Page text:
- Rated: Not Rated
- Closed captioning available
- Run Time: 1 hours, 52 minutes
- Video: Color
- Released: January 27, 1998
- Originally Released: 1995
- Label: MGM (Video & DVD)
Encoding: Region 1 (USA & Canada) Encoding
Special Features: Uncut, Unrated Version Featuring Explicit Footage Not Seen In Theatres, Trivia And Production Notes, Special 'Hidden Page' Menu Feature, Original Theatrical Trailer.
Packaging: Keep Case
Performers, Cast and Crew:
Memorable Quotes and Dialog:
"You can never, ever ask me to stop drinking."
- Ben (Nicolas Cage), to Sera (Elizabeth Shue)
Academy Awards 1995 -
Best Actor: Nicolas Cage
Rolling Stone - 11/02/1995
"...A uniquely hypnotic and haunting love story sparked by Nicolas Cage and Elisabeth Shue at their career best..."
Sight and Sound - 01/01/1996
"...[Shue holds] her own against Cage, matching him in pain and desolation if not in intensity..."
USA Today - 10/27/1995
"...Haunting....[Shue and Cage] are excellent..." -- 3 out of 4 stars
Entertainment Weekly - 06/07/1996
"...[Cage's Academy] award was earned ten times over..."
Variety - 09/18/1995
"...Unrelenting in its vision, the artistic tour de force by director Mike Figgis is a descent into the abyss....Cage is in top form....Shue is equally skillful..."
Los Angeles Times - 10/27/1995
"...Beautifully put together, sensitively acted by Nicolas Cage and Elisabeth Shue, directed by Mike Figgis with assurance and style and making exceptional use of its musical score....So marvelously put together it's sure to have an effect..."
Chicago Sun-Times - 11/10/1995
"...LEAVING LAS VEGAS is one of the best films of the year....That such a film gets made is a miracle....It is a pure, grand gesture..."
Uncut - 07/01/2004
"Mike Figgis' superb drama features the town as a corrosive backdrop to Nicolas Cage's self-destructive alcoholism."
With LEAVING LAS VEGAS, director Mike Figgis spun critical gold out of what would appear to be a maudlin and hackneyed premise--a down-and-out drunk meets a hooker with a heart of gold. The reason for the film's success lies partly in its refusal to moralize, but mostly it is the strong performances of Nicholas Cage and Elisabeth Shue that make the story believable and poignant. Ben Sanderson (Cage) is a Hollywood screenwriter who has become an alcoholic. After being fired, he takes his severance pay to Las Vegas, where he plans to drink himself to death. There he meets Sera (Shue), a streetwise prostitute who responds both to Ben's wild antics and to his absolute gentleness. What Sera needs most is to be needed, and Ben needs her a lot. Figgis uses his whole bag of tricks--Sera talks to the camera, the exteriors are shot in grainy 16mm--but finally it is the perfectly-conceived relationship between these two wounded people that drew the rave reviews. The film was based on a novel by John O'Brien.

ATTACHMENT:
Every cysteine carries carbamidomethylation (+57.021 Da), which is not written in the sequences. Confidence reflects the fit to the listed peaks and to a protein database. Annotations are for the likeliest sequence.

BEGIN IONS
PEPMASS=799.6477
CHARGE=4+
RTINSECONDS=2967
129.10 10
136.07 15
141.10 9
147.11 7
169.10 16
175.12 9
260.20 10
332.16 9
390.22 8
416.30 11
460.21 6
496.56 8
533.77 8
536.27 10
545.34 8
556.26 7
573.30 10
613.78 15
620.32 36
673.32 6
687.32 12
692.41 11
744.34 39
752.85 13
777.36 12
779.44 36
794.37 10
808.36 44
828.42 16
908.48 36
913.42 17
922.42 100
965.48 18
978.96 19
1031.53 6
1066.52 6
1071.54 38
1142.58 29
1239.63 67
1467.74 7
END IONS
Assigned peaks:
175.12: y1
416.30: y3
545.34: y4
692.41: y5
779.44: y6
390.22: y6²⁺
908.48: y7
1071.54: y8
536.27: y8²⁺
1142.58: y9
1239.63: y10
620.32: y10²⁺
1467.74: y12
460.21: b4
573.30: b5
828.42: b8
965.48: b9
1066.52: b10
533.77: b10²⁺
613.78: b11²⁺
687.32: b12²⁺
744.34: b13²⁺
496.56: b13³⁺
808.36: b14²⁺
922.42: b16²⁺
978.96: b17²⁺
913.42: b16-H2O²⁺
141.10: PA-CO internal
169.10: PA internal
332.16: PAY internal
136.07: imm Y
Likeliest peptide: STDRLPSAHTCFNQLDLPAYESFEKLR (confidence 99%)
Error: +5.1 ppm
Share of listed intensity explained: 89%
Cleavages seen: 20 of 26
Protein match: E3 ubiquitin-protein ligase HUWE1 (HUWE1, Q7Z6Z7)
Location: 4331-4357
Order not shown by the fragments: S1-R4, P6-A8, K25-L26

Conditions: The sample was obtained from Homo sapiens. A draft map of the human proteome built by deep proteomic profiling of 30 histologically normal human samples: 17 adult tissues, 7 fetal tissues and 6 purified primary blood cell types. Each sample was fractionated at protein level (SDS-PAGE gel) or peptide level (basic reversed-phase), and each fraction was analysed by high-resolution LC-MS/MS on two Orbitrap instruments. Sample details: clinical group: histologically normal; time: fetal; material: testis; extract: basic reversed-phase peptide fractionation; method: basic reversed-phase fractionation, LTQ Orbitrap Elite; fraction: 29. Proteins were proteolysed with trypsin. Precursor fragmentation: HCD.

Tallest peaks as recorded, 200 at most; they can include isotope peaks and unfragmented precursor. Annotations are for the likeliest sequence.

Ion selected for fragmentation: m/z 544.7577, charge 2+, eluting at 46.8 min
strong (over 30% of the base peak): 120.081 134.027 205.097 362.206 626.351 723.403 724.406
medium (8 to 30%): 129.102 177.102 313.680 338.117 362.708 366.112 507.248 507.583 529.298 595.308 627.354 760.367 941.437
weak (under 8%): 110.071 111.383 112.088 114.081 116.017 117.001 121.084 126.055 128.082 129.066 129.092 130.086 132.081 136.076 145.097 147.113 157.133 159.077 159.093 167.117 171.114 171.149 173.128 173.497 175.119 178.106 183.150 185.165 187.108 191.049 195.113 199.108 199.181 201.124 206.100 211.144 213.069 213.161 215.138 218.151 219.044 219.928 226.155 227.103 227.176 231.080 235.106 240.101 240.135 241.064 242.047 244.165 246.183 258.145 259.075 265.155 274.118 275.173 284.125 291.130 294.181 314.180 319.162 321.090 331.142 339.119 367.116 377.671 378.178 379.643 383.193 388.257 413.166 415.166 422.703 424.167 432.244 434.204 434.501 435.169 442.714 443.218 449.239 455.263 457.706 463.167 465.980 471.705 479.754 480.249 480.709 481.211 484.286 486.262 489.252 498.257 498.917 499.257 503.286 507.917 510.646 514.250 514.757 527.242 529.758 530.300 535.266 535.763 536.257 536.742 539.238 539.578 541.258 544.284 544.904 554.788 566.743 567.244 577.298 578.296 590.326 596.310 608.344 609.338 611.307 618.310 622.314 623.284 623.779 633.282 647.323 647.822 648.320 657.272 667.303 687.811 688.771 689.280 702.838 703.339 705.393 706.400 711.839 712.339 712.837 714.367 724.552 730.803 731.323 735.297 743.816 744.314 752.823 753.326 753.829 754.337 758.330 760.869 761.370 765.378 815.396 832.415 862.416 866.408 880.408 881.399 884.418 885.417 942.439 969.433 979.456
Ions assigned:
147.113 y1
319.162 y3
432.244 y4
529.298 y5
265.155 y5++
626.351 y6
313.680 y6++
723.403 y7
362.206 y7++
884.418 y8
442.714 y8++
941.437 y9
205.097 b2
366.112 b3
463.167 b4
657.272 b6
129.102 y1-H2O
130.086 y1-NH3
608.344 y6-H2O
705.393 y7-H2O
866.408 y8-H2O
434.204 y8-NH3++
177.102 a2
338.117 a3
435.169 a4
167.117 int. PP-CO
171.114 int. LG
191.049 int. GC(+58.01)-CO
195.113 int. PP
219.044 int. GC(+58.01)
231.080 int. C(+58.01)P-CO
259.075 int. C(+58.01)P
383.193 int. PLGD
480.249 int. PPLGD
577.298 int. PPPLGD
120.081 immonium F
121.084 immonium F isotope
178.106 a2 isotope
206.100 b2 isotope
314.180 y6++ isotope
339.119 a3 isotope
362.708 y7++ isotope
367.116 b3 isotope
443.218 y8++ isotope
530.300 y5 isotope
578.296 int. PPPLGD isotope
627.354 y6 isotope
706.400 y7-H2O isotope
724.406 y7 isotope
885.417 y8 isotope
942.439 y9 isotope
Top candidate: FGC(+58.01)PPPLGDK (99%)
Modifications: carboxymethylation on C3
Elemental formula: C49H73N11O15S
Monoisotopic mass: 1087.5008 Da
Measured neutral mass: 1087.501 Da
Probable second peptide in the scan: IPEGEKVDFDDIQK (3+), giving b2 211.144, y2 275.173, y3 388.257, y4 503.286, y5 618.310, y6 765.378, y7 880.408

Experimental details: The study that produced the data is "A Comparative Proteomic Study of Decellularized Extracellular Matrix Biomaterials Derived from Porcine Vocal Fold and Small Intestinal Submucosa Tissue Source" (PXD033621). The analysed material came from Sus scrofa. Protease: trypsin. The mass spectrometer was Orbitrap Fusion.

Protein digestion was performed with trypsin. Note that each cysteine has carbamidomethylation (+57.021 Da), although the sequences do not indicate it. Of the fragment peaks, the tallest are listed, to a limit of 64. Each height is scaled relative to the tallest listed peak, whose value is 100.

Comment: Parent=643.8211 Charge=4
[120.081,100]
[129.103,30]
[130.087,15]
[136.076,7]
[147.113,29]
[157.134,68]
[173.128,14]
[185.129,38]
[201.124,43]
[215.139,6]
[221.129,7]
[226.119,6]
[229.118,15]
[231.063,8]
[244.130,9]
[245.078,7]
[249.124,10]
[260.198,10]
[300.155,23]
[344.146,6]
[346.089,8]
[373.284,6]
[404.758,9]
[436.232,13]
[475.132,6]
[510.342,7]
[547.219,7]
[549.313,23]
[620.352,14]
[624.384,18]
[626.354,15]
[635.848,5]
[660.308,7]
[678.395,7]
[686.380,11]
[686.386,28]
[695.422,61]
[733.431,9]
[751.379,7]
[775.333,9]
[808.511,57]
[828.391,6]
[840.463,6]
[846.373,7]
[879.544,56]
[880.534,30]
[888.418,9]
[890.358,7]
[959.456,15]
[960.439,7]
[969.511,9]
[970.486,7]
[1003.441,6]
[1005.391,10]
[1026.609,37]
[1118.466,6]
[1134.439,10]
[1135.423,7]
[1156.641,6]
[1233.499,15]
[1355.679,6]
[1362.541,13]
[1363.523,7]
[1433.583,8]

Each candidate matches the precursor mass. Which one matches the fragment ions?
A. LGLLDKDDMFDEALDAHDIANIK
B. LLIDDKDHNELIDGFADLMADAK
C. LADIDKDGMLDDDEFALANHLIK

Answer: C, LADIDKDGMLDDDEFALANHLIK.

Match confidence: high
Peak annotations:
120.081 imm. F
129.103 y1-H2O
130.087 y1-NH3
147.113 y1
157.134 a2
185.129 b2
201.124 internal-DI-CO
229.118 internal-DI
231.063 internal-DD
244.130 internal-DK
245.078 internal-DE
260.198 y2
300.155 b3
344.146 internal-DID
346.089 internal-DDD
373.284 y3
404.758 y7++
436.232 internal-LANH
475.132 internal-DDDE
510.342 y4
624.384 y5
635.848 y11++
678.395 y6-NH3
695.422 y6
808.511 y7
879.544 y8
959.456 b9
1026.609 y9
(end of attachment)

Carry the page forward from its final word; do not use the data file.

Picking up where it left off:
An alcoholic movie executive who loses his wife, his family and his job decides to drive to Las Vegas and commit suicide by drinking himself to death in this acclaimed adaptation of the late John O'Brien's 1991 autobiographical novel. In Vegas, he meets a nearly equally pathetic young hooker and the two develop a strange, moving bond while waiting for him to die.
- Theatrical release: October 27, 1995.
- Shown at the 1995 Toronto Film Festival.
- The film was shot on location in Los Angeles, Las Vegas, and Halifax, Nova Scotia.
- Nicolas Cage won the 1995 Best Actor Academy Award for his role in the film, beating out other favored actors such as Sean Penn (nominated for his role in DEAD MAN WALKING).
- The Boston Society of Film Critics awarded Nicolas Cage its best actor prize for 1995.
- The film won Independent Spirit Awards for best picture, actress (Elizabeth Shue), director, and cinematography.
- Director Mike Figgis played trumpet and keyboards on the film's soundtrack.
- Nicholas Cage and Elisabeth Shue spent time with alcoholics and prostitutes, respectively, in order to research their roles.
- John O'Brien, who wrote the novel this film is based on, killed himself two weeks after learning that his book would be adapted for the screen. His father considers the novel his son's suicide note.